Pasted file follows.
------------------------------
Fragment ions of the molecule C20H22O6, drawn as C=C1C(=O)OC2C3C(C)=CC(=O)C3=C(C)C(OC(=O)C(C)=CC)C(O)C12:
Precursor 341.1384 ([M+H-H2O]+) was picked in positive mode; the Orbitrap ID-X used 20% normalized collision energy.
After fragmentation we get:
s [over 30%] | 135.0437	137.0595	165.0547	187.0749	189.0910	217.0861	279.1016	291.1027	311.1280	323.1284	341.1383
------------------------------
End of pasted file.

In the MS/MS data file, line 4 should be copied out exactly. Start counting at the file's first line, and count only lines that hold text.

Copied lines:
s [over 30%] | 135.0437	137.0595	165.0547	187.0749	189.0910	217.0861	279.1016	291.1027	311.1280	323.1284	341.1383